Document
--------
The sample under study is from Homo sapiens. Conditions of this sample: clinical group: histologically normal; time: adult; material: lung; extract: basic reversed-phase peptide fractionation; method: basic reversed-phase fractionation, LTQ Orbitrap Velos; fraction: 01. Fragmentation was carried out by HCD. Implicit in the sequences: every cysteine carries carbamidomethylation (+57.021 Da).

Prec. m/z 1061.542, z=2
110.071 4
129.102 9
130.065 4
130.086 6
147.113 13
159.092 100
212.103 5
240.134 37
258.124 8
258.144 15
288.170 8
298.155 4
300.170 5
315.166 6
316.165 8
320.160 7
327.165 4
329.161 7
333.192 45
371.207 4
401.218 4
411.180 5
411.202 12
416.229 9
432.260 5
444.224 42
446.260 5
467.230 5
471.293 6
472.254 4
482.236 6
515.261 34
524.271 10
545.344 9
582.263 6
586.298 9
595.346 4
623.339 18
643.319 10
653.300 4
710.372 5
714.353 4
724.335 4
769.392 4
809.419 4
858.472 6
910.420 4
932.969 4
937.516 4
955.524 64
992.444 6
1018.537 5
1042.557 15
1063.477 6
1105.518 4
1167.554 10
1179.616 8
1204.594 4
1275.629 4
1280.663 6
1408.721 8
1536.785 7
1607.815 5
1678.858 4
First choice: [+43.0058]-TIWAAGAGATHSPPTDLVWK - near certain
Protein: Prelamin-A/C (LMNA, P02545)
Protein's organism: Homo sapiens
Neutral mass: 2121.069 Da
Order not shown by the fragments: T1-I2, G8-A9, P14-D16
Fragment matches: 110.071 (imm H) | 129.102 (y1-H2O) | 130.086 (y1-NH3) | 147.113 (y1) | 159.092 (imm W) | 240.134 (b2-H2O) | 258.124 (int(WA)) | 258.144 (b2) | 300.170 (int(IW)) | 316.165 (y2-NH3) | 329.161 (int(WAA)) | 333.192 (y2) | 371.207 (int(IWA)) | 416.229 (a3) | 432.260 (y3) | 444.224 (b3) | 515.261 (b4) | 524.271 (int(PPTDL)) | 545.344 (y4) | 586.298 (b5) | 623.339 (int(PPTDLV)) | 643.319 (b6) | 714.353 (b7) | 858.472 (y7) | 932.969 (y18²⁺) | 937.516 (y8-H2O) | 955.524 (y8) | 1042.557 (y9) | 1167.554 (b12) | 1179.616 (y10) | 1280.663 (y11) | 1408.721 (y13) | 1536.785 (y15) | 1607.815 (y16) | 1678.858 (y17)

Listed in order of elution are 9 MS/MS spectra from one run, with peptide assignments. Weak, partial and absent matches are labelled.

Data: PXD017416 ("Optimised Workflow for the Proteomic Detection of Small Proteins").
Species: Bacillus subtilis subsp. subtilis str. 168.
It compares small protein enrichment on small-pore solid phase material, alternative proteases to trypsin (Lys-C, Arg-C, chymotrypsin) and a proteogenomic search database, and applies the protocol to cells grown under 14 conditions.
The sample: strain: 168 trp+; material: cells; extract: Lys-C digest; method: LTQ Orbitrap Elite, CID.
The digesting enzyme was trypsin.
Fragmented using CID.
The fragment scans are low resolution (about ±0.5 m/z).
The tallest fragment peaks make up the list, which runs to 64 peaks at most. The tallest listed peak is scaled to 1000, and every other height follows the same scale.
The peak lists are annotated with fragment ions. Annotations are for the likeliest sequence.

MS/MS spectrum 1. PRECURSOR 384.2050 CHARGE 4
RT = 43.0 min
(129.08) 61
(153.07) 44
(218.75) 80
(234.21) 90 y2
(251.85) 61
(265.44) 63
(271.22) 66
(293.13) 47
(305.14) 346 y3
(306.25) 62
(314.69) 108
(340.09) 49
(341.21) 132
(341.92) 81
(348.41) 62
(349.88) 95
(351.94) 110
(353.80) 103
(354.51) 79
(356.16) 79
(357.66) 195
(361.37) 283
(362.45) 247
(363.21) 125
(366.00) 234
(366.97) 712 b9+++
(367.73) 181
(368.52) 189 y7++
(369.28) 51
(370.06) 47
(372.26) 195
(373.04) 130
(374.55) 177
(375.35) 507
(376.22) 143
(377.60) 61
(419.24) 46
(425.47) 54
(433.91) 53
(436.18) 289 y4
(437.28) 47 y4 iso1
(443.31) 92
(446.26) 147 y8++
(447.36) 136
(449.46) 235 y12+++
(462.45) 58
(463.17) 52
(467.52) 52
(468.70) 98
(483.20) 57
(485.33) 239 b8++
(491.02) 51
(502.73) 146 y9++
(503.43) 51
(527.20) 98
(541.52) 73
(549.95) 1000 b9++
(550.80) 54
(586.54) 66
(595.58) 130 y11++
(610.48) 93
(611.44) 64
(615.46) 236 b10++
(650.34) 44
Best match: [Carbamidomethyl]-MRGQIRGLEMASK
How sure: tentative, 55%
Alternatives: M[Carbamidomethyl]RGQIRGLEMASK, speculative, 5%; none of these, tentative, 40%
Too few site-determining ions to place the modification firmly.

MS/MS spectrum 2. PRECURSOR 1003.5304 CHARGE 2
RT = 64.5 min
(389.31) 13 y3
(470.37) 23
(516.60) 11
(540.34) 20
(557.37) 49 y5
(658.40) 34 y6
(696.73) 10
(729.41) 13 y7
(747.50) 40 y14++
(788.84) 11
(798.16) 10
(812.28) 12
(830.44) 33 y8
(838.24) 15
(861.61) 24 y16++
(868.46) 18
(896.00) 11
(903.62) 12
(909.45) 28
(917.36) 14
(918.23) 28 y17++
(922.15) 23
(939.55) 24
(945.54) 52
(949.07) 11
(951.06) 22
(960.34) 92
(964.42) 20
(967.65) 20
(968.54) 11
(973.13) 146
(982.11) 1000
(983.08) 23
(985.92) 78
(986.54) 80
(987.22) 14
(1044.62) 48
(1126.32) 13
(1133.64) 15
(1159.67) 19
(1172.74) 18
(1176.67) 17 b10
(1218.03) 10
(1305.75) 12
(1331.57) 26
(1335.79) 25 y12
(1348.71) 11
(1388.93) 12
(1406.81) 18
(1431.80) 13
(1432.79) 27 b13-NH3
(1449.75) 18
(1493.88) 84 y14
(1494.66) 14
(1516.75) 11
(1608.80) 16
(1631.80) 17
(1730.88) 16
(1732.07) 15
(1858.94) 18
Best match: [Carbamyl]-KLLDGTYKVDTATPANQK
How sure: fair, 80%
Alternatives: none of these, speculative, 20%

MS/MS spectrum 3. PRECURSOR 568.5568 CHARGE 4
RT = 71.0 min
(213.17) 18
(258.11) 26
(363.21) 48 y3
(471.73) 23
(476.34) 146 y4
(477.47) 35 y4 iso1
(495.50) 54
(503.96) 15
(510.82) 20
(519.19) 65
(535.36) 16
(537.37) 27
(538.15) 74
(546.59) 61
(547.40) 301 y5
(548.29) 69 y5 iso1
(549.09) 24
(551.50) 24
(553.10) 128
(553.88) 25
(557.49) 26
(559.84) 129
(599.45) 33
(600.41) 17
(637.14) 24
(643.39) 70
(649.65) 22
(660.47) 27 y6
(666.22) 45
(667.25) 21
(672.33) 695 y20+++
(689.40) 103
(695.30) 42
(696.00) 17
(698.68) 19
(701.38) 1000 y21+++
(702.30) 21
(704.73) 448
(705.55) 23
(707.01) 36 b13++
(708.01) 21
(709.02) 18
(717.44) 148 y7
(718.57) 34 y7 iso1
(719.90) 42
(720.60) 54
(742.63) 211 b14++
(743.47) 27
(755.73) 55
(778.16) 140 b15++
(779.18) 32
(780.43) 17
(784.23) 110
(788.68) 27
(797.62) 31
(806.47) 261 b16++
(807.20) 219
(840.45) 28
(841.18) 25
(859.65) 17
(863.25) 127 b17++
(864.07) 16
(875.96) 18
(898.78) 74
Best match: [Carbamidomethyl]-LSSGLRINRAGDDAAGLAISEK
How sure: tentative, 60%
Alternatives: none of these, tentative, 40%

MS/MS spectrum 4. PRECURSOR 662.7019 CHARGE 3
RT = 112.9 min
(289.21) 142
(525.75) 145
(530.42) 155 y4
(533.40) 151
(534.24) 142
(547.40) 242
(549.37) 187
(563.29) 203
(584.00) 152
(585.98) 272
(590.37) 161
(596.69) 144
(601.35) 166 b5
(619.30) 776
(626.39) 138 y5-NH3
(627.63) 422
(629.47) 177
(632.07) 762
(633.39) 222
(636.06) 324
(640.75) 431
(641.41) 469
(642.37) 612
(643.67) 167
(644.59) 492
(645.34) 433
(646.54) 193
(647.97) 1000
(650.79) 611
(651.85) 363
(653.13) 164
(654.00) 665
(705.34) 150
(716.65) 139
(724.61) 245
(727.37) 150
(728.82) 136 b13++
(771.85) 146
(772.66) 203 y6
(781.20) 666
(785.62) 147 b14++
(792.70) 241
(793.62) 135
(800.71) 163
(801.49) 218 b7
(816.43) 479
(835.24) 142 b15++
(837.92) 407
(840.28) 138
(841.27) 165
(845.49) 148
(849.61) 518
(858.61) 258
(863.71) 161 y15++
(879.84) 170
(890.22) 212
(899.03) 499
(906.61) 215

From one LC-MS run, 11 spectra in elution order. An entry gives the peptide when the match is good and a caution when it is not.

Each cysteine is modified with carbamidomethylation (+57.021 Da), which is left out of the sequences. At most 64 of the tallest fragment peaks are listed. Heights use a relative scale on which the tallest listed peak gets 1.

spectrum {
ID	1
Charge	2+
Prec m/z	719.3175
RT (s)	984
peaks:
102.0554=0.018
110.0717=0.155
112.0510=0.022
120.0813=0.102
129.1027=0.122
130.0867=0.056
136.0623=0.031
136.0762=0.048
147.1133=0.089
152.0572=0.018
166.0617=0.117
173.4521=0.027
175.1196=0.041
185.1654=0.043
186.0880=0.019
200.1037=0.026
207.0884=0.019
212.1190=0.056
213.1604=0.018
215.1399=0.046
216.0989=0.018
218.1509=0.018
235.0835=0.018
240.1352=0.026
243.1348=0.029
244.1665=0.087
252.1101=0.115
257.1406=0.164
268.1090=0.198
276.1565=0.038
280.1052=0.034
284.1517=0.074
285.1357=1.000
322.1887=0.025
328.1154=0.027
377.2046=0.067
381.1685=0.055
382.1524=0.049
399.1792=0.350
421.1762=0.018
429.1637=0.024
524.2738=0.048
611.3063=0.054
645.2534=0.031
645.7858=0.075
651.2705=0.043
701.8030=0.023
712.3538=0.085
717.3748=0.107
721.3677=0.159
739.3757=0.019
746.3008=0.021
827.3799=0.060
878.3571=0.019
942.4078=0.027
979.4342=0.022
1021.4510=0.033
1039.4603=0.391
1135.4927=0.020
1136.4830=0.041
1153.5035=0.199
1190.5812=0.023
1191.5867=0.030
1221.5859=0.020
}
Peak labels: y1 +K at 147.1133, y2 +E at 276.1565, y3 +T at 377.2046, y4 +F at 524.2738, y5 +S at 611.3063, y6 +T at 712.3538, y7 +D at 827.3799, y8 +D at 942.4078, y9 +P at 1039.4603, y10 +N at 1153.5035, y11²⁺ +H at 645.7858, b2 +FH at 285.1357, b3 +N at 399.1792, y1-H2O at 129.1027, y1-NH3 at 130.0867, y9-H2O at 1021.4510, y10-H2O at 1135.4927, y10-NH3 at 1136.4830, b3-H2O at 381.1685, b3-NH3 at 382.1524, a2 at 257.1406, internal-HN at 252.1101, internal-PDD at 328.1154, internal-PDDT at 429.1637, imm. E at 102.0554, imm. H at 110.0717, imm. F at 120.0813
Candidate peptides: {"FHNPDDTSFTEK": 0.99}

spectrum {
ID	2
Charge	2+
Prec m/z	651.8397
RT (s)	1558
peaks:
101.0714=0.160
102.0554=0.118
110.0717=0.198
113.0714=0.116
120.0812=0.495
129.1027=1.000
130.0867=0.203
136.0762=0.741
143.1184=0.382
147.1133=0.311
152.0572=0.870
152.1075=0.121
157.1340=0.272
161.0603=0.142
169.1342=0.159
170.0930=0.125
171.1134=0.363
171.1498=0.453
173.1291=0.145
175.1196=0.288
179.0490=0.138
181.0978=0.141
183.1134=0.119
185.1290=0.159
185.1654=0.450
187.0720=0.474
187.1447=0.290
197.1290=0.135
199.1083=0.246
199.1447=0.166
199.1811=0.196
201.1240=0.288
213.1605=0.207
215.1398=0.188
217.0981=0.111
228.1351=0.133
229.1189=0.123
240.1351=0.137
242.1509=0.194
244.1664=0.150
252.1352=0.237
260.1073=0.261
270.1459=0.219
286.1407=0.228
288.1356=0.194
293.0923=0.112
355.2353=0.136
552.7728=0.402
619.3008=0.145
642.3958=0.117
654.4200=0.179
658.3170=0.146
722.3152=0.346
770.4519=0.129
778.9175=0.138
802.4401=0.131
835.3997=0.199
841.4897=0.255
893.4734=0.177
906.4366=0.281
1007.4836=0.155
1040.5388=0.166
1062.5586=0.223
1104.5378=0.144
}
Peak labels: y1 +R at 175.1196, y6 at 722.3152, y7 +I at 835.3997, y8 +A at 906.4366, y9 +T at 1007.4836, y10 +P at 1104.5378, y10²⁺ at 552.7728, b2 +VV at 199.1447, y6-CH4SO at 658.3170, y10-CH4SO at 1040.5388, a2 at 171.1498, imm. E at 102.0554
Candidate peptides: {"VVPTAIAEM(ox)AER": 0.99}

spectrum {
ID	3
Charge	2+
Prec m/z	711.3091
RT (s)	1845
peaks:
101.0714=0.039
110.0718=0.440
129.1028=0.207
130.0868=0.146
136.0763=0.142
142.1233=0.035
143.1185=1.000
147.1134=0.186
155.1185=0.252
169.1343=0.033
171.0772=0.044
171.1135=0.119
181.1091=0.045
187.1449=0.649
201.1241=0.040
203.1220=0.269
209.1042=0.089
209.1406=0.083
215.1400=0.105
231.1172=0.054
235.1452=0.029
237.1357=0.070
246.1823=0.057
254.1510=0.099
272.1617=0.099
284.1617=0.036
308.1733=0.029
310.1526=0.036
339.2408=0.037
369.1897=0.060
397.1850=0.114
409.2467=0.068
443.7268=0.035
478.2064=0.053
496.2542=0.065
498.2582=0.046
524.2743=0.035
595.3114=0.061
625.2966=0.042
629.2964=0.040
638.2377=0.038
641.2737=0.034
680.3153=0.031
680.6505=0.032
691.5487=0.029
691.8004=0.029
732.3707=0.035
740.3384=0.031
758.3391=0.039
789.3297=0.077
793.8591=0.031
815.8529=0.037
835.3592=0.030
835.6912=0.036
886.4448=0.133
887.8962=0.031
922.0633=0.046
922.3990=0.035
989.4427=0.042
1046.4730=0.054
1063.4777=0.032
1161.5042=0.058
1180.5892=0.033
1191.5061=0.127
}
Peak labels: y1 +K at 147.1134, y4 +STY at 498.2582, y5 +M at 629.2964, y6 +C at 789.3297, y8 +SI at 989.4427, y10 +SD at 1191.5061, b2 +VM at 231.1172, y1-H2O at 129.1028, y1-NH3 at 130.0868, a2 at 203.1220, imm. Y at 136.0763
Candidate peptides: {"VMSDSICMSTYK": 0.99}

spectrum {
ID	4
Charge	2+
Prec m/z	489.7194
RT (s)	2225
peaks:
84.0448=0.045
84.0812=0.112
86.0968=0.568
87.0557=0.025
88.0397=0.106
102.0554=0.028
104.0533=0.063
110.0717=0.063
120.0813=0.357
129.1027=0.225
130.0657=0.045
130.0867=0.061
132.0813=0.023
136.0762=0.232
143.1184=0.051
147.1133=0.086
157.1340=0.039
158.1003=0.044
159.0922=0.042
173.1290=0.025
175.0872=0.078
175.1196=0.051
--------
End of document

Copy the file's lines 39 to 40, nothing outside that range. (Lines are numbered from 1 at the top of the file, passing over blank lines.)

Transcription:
595.346 4
623.339 18